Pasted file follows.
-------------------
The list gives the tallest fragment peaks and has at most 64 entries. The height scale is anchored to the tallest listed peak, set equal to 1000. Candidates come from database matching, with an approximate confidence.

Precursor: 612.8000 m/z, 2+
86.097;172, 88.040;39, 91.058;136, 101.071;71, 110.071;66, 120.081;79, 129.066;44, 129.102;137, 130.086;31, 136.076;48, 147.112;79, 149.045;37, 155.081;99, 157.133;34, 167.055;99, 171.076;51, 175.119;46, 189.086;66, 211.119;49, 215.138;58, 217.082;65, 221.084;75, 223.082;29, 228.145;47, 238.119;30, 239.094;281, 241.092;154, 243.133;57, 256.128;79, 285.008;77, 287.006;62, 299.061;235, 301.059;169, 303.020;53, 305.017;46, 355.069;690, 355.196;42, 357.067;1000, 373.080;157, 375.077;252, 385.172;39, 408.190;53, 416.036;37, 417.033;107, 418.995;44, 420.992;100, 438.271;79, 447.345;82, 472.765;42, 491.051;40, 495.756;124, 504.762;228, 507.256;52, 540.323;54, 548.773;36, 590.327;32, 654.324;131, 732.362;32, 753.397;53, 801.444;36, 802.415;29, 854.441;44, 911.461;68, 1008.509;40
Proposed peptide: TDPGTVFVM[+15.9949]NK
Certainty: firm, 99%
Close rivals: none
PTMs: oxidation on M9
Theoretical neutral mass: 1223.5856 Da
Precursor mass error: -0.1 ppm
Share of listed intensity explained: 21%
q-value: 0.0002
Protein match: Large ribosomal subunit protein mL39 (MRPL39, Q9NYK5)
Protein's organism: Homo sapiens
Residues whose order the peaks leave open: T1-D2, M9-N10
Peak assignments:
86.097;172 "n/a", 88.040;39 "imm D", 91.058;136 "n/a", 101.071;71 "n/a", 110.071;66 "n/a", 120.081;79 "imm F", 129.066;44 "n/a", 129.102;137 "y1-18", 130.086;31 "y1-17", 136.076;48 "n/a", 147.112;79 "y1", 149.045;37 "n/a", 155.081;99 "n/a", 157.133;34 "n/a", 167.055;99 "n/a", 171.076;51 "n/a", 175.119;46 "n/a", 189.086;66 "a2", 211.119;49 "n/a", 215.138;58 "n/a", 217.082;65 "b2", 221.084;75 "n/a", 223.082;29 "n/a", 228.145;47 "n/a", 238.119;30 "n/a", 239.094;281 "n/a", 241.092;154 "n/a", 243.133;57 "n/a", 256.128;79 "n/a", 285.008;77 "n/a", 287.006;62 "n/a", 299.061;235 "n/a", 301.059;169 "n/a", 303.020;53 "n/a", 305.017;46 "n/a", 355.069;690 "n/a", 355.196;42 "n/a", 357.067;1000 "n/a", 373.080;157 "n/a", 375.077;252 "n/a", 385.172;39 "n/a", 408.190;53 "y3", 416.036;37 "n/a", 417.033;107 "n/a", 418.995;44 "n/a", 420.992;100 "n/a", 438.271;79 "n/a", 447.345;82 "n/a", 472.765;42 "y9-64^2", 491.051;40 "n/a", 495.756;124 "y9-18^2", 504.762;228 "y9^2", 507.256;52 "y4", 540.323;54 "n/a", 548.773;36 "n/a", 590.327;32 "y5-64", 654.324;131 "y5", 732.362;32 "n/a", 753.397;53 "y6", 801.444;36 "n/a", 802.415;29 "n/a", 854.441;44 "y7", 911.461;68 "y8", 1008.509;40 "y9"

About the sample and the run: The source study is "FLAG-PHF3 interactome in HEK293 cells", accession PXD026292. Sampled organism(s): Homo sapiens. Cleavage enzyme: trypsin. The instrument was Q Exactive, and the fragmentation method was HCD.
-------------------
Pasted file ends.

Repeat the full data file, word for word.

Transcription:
The list gives the tallest fragment peaks and has at most 64 entries. The height scale is anchored to the tallest listed peak, set equal to 1000. Candidates come from database matching, with an approximate confidence.

Precursor: 612.8000 m/z, 2+
86.097;172, 88.040;39, 91.058;136, 101.071;71, 110.071;66, 120.081;79, 129.066;44, 129.102;137, 130.086;31, 136.076;48, 147.112;79, 149.045;37, 155.081;99, 157.133;34, 167.055;99, 171.076;51, 175.119;46, 189.086;66, 211.119;49, 215.138;58, 217.082;65, 221.084;75, 223.082;29, 228.145;47, 238.119;30, 239.094;281, 241.092;154, 243.133;57, 256.128;79, 285.008;77, 287.006;62, 299.061;235, 301.059;169, 303.020;53, 305.017;46, 355.069;690, 355.196;42, 357.067;1000, 373.080;157, 375.077;252, 385.172;39, 408.190;53, 416.036;37, 417.033;107, 418.995;44, 420.992;100, 438.271;79, 447.345;82, 472.765;42, 491.051;40, 495.756;124, 504.762;228, 507.256;52, 540.323;54, 548.773;36, 590.327;32, 654.324;131, 732.362;32, 753.397;53, 801.444;36, 802.415;29, 854.441;44, 911.461;68, 1008.509;40
Proposed peptide: TDPGTVFVM[+15.9949]NK
Certainty: firm, 99%
Close rivals: none
PTMs: oxidation on M9
Theoretical neutral mass: 1223.5856 Da
Precursor mass error: -0.1 ppm
Share of listed intensity explained: 21%
q-value: 0.0002
Protein match: Large ribosomal subunit protein mL39 (MRPL39, Q9NYK5)
Protein's organism: Homo sapiens
Residues whose order the peaks leave open: T1-D2, M9-N10
Peak assignments:
86.097;172 "n/a", 88.040;39 "imm D", 91.058;136 "n/a", 101.071;71 "n/a", 110.071;66 "n/a", 120.081;79 "imm F", 129.066;44 "n/a", 129.102;137 "y1-18", 130.086;31 "y1-17", 136.076;48 "n/a", 147.112;79 "y1", 149.045;37 "n/a", 155.081;99 "n/a", 157.133;34 "n/a", 167.055;99 "n/a", 171.076;51 "n/a", 175.119;46 "n/a", 189.086;66 "a2", 211.119;49 "n/a", 215.138;58 "n/a", 217.082;65 "b2", 221.084;75 "n/a", 223.082;29 "n/a", 228.145;47 "n/a", 238.119;30 "n/a", 239.094;281 "n/a", 241.092;154 "n/a", 243.133;57 "n/a", 256.128;79 "n/a", 285.008;77 "n/a", 287.006;62 "n/a", 299.061;235 "n/a", 301.059;169 "n/a", 303.020;53 "n/a", 305.017;46 "n/a", 355.069;690 "n/a", 355.196;42 "n/a", 357.067;1000 "n/a", 373.080;157 "n/a", 375.077;252 "n/a", 385.172;39 "n/a", 408.190;53 "y3", 416.036;37 "n/a", 417.033;107 "n/a", 418.995;44 "n/a", 420.992;100 "n/a", 438.271;79 "n/a", 447.345;82 "n/a", 472.765;42 "y9-64^2", 491.051;40 "n/a", 495.756;124 "y9-18^2", 504.762;228 "y9^2", 507.256;52 "y4", 540.323;54 "n/a", 548.773;36 "n/a", 590.327;32 "y5-64", 654.324;131 "y5", 732.362;32 "n/a", 753.397;53 "y6", 801.444;36 "n/a", 802.415;29 "n/a", 854.441;44 "y7", 911.461;68 "y8", 1008.509;40 "y9"

About the sample and the run: The source study is "FLAG-PHF3 interactome in HEK293 cells", accession PXD026292. Sampled organism(s): Homo sapiens. Cleavage enzyme: trypsin. The instrument was Q Exactive, and the fragmentation method was HCD.